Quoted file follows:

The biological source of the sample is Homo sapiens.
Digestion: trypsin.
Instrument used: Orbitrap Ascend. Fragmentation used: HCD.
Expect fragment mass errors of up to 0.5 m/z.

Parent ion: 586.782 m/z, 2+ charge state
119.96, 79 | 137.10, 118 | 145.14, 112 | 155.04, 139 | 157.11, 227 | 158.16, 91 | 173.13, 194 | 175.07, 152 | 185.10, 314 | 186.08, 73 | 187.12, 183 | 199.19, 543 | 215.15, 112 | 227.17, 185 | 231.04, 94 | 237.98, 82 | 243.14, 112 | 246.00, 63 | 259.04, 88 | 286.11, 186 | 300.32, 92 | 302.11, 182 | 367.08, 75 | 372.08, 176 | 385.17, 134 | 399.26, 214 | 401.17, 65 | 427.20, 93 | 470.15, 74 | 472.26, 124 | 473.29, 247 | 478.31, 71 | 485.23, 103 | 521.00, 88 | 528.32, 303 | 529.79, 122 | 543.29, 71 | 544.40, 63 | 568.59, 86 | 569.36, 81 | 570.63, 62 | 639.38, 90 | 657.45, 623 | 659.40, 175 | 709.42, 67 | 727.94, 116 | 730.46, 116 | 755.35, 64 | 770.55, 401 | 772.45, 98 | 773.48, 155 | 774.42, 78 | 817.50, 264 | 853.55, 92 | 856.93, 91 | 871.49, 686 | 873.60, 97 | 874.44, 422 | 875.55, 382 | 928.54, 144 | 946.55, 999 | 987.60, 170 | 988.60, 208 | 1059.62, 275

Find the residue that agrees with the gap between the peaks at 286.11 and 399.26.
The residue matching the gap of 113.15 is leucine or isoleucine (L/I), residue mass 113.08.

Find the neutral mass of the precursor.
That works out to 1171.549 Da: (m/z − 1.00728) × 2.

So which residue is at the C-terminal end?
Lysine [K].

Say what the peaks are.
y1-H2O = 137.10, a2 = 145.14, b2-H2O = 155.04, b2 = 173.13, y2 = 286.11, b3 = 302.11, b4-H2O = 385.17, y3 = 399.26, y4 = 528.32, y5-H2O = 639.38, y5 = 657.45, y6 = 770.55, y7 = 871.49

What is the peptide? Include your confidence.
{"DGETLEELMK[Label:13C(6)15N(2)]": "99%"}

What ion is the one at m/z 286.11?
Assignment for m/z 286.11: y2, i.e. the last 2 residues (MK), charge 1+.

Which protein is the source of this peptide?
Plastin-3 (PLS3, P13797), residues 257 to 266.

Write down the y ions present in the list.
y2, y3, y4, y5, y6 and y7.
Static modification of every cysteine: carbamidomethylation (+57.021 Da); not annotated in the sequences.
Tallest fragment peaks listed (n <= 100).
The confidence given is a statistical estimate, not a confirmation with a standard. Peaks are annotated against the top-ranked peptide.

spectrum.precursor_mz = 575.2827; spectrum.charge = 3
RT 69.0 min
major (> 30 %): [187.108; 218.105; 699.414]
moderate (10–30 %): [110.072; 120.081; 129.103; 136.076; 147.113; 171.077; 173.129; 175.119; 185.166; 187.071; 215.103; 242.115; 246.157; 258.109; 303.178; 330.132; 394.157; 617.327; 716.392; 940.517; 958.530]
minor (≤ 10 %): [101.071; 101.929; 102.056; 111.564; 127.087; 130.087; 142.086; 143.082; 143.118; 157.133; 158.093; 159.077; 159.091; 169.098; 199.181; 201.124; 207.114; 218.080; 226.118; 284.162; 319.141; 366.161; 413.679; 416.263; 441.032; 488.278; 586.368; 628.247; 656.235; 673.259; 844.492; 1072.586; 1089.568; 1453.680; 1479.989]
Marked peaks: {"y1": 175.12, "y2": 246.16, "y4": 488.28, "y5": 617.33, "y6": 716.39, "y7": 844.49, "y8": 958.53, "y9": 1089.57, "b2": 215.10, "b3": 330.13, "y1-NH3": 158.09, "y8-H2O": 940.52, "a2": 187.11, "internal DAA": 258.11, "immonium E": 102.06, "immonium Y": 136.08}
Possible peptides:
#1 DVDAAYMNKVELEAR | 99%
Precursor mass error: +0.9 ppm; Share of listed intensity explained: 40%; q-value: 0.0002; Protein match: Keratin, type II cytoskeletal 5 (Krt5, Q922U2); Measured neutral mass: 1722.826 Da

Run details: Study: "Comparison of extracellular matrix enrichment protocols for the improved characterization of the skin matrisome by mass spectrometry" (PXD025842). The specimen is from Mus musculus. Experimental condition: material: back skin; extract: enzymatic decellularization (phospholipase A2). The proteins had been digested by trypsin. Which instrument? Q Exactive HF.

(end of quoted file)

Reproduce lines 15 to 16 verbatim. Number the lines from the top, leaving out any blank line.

What is the peptide? Include your confidence.
{"DGETLEELMK[Label:13C(6)15N(2)]": "99%"}